The human development index (HDI) is a composite index that measures the average achievements in a country in three basic dimensions of human development: a long and healthy life, as measured by life expectancy at birth; knowledge, as measured by the adult literacy rate and the combined gross enrolment ratio for primary, secondary and tertiary schools; and a decent standard of living, as measured by GDP per capita in purchasing power parity (PPP) US dollars.
HDI serves the following purposes.
• To capture the attention of policy makers, media and NGOs and to draw their attention away from the more usual economic statistics to focus instead on human outcomes. The HDI was created to re-emphasize that people and their capabilities should be the ultimate criteria for assessing the development of a country, not economic growth.
• To question national policy choices – asking how two countries with the same level of income per person can end up with such different human development outcomes (HDI levels). For example, Viet Nam and Pakistan have similar levels of income per person, but life expectancy and literacy differ greatly between the two countries, with Viet Nam having a much higher HDI value than Pakistan. These striking contrasts immediately stimulate debate on government policies on health and education, asking why what is achieved in one country is far from the reach of another.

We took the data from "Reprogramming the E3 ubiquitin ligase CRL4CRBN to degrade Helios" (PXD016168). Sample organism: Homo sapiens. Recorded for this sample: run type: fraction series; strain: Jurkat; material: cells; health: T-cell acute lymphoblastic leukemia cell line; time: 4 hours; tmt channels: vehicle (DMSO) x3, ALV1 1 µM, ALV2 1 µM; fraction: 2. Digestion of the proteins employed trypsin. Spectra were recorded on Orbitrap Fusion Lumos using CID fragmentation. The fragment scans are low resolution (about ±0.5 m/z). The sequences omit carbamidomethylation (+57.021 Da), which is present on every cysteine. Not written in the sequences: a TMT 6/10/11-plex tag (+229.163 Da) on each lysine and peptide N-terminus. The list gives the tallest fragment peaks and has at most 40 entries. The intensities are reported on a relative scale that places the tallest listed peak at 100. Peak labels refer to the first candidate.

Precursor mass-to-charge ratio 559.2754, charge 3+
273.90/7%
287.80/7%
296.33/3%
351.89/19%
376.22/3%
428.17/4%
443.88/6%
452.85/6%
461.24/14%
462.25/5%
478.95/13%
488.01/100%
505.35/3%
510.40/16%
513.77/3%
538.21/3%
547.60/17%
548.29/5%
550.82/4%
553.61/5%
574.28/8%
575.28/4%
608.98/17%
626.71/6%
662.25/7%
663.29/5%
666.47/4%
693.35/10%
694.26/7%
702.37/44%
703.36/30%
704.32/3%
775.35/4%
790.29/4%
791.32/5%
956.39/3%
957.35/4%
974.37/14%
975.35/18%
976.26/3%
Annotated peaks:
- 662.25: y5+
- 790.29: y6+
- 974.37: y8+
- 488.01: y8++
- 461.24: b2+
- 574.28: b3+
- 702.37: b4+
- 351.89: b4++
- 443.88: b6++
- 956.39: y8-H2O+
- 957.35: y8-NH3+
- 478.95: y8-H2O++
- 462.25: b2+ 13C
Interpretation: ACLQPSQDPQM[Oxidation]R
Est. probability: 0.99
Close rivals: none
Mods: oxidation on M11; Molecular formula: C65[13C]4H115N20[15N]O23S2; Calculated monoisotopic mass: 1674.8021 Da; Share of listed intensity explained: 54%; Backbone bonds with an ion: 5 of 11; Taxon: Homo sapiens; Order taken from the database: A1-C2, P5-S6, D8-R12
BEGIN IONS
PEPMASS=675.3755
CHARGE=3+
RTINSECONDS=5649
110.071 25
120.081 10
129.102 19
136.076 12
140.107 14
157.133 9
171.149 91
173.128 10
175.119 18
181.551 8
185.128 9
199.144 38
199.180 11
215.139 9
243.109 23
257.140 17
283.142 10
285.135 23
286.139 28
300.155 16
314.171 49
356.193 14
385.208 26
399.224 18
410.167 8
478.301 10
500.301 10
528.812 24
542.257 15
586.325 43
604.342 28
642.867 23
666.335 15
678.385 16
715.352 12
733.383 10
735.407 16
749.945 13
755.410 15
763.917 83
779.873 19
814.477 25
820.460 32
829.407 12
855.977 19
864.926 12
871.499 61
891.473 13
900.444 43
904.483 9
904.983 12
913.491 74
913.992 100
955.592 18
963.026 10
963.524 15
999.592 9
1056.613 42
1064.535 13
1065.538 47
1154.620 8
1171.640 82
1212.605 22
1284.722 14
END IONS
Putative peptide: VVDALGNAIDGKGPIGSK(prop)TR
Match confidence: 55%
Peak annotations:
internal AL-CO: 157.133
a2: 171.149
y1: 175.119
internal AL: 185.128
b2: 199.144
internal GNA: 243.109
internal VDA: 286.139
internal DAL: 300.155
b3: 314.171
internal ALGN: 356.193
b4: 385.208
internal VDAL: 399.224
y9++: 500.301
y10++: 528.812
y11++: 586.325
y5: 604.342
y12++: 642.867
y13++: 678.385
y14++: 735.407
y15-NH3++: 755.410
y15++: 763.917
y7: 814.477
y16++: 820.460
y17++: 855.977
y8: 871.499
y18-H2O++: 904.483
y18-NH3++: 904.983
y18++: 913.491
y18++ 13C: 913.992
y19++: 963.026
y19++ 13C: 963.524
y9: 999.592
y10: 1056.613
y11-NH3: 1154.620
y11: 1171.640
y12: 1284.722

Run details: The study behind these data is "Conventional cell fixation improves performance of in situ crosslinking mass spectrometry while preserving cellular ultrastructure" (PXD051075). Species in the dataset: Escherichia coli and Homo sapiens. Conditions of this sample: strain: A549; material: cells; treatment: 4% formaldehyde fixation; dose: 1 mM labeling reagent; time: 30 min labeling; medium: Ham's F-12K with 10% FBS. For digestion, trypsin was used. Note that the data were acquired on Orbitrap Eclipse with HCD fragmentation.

• To highlight wide differences within countries, between provinces or states, across gender, ethnicity, and other socioeconomic groupings. Highlighting internal disparities along these lines has raised national debate in many countries.
The HDI does not reflect political participation or gender inequalities. The HDI and the other composite indices can only offer a broad proxy on some of the key the issues of human development, gender disparity, and human poverty.
HD Report 2005
The US has been given the 10th rank, China 85th and India 127th rank. China and India falls in the category of medium human development while US in high human development.
Conclusion & suggestions
We have a long way to go in the path of human development. With more than 50% of population poor, we really have a long path. The government needs to put in more funds for developing backward areas and it has to seek the help of the private sector in this development process. Only a development process with public private partnership will be successful. India needs to reform its education sector mainly requires more qualified teachers who have to be given adequate remuneration. The current wages for teachers need to be revised. Education is an important tool for enhancing growth in a country and also the most efficient way.
For sustenance we need proper health care centres and good hospitals and medical colleges. We need to have efficient and innovative pharmaceutical companies who should be willing to reduce the exorbitant rates of medicines.
To enable connectivity, proper transport must be readily and cheaply available. Roads must be well laid and rural connectivity must be specifically implemented with haste.
The central, state and the local self governments need to work together to achieve high rates of human development and growth!